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Allen and Hodgman | H-1B Specialty Workers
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H-1B Specialty Workers

   

We have filed hundreds of successful H-1B petitions for software developers, doctors, engineers, educators, and many other professionals for jobs located throughout the United States. Send us email if we can help you. Here is information about the H-1B category:

  • H-1B workers are admitted to the United States for three years, which may be extended to a total of six years. The H-1B category is intended primarily for “professional” workers, referred to as “specialty” workers in the immigration laws. A bachelor’s degree is usually the minimum qualification. Not only must the worker hold such a degree, the job itself must require such a degree. Examples of H-1B occupations include software developers, engineers, teachers, doctors, physical therapists, and many others. Any occupation where a bachelor’s degree (or higher) is normally required will qualify.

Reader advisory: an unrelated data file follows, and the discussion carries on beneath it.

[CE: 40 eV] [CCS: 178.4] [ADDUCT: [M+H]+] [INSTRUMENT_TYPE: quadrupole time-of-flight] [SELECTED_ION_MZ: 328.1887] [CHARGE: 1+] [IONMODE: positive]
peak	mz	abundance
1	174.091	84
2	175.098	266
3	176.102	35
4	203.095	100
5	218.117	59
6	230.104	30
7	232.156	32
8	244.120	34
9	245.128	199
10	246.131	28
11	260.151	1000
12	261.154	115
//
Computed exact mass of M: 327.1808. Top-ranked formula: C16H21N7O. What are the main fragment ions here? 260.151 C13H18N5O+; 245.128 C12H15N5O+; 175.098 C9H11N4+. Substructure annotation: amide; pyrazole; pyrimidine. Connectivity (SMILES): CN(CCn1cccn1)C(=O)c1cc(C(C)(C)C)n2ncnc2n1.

• What if you don’t have the necessary degree? US Citizenship and Immigration Services will accept work experience in place of a degree in some cases. USCIS requires three years of experience for every year of formal education that is lacking. For instance, a computer programmer with a two year degree and six years of experience may qualify. An evaluation of the applicant’s education and experience by a university professor is usually required as well. Our firm has obtained H-1B visas for many individuals who lack a full four-year bachelor’s degree.